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Original Research

Open Access

Comparison of Three Topical Fluorides Using Computer Imaging

  • Muhammad Faisal Khattak1
  • John Patrick Conry2,*,
  • Ching-Chang Ko3

1Consultant Pediatric Dentist, Al- Hada Armed Forces Hospital,Taif, Saudi Arabia

2Division of Pediatric Dentistry, University of Minnesota, School of Dentistry

3Department of Oral Sciences, University of Minnesota

DOI: 10.17796/jcpd.30.2.04746702m229p556 Vol.30,Issue 2,March 2006 pp.139-144

Published: 01 March 2006

*Corresponding Author(s): John Patrick Conry E-mail:


The purpose of this in vitro study was to evaluate the short and long-term effectiveness of fluoride var-nish and compare it with the two most commonly used topical fluorides, i.e., fluoride gel and foam. A second purpose of the study was to compare the effectiveness of these preparations on primary and permanent teeth. Enamel slabs with a thickness of 500 microns were obtained from caries free primary molars and premolars. They were divided into four groups: control, foam (F), gel (G) and varnish (V). Fluorides were applied to the enamel slabs according to the manufacturer’s instructions and were placed in a 5.1 pH acidic gel for one week. The amount of demineralization from the enamel was mea-sured by calculating the amount of light reflected from these surfaces. This was done by using a Charged Couple Device attached to a high resolution microscope with image processing software, Optima 5.22. The enamel slabs were placed in a freshly prepared acidic gel for a second week without application of fluorides. This was done to mimic a situation where fluoride is eventually brushed away from teeth. Reflective images were recorded under the previously described conditions. A two-way analysis of covariance was used to compare the treatments. The results showed no statistically signifi-cant difference (with Bonferroni correction) in the effectiveness of different fluoride preparations over the short-term (Week I comparison; p-values: F vs. G 0.079, F vs. V 0.030, G vs. V 0.44). However, the long-term protection provided by fluoride varnish was far more than fluoride gel and foam (Week II comparison; p-values: F vs. G 9X10-5 , F vs. V 7X10-8, G vs. V 1X10-4). Fluorides were equally effec-tive for both primary and permanent enamels (p-value 0.24). The results of this study suggest that flu-oride varnish is beneficial for use with white spot lesions, newly erupted permanent teeth and early decalcification in primary dentition.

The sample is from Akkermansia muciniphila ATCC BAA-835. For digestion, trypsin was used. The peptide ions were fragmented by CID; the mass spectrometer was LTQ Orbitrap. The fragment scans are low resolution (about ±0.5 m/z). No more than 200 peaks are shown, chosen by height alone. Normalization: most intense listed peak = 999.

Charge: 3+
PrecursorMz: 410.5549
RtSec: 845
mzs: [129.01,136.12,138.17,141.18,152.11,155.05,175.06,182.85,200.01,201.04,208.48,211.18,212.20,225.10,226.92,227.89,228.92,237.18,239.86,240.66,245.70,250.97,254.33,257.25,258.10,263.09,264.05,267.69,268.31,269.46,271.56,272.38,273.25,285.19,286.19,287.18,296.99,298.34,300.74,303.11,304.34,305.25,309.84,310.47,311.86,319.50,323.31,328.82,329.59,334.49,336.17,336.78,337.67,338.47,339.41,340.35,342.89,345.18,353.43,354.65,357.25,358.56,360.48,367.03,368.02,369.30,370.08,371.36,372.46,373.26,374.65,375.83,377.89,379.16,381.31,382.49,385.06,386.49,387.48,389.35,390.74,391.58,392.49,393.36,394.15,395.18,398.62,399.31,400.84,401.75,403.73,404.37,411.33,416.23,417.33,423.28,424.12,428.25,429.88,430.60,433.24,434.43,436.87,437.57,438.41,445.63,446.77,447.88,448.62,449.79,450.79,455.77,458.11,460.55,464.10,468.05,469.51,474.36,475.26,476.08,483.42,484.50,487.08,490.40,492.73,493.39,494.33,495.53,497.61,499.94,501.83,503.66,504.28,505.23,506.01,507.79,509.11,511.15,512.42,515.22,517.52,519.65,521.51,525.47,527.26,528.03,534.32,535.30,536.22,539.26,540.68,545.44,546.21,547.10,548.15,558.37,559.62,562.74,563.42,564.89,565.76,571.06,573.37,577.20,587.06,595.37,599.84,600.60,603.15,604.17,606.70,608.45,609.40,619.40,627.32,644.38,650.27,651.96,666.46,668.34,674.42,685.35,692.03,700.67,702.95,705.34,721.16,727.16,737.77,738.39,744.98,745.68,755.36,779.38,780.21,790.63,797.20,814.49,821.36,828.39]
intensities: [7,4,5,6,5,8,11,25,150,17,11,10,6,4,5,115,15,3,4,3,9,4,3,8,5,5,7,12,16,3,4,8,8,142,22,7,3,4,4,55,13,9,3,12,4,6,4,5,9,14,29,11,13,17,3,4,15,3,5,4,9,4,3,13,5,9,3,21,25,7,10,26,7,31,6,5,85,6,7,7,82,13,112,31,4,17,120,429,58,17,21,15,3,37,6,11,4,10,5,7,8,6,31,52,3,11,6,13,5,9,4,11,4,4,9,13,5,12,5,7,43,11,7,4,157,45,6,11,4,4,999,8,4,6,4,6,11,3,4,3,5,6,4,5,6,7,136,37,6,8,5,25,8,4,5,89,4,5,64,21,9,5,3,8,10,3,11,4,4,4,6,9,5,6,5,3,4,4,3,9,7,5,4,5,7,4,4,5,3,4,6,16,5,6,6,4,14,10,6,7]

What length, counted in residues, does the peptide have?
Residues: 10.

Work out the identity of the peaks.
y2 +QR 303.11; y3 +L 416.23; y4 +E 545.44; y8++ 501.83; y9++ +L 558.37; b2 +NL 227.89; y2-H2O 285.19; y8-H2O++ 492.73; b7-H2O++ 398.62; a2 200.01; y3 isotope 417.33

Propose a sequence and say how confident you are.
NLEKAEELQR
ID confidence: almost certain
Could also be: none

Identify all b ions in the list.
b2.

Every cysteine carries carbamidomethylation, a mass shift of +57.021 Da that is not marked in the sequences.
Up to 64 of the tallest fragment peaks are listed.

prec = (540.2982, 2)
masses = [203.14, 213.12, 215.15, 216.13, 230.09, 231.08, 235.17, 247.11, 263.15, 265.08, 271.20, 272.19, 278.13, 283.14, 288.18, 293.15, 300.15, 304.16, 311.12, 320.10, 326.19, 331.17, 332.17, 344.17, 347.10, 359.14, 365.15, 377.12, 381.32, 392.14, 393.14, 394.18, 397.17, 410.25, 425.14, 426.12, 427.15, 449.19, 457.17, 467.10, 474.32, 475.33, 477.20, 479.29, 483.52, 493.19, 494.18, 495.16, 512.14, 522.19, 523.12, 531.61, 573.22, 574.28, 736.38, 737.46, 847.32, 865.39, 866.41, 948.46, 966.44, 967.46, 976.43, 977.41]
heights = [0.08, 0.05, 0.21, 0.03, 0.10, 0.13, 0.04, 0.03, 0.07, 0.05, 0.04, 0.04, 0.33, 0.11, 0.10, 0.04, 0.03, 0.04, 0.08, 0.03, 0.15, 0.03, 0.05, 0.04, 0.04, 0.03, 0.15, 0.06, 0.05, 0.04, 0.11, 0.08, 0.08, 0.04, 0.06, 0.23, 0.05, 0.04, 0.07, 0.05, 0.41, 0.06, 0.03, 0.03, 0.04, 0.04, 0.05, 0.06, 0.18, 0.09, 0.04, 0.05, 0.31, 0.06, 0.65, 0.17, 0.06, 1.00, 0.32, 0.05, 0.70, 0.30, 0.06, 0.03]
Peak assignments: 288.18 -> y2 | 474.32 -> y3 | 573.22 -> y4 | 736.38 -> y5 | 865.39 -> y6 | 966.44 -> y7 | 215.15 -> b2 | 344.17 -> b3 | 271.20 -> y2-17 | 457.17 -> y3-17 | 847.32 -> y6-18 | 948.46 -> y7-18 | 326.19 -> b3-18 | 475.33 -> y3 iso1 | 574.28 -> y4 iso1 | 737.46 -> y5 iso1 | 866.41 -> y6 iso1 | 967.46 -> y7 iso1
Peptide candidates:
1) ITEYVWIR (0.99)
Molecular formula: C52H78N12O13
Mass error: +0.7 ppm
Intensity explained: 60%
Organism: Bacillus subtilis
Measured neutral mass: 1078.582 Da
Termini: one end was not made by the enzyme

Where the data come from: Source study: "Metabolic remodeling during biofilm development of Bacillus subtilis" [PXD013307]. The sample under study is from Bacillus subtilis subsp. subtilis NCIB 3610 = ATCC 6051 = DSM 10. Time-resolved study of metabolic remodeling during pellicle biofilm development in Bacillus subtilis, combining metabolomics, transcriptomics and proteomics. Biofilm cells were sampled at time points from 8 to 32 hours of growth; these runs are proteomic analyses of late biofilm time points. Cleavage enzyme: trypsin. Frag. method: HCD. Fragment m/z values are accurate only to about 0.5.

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Muhammad Faisal Khattak,John Patrick Conry,Ching-Chang Ko. Comparison of Three Topical Fluorides Using Computer Imaging. Journal of Clinical Pediatric Dentistry. 2006. 30(2);139-144.


1. Fluoride foam and gel and varnishes were equally efficacious in the short-term at pre-venting enamel demineralization.

2. In the longer term, fluoride varnish provided more protection against demineralization.

3. There was no difference in the effectiveness of fluorides in preventing demineralization of either primary or permanent enamel.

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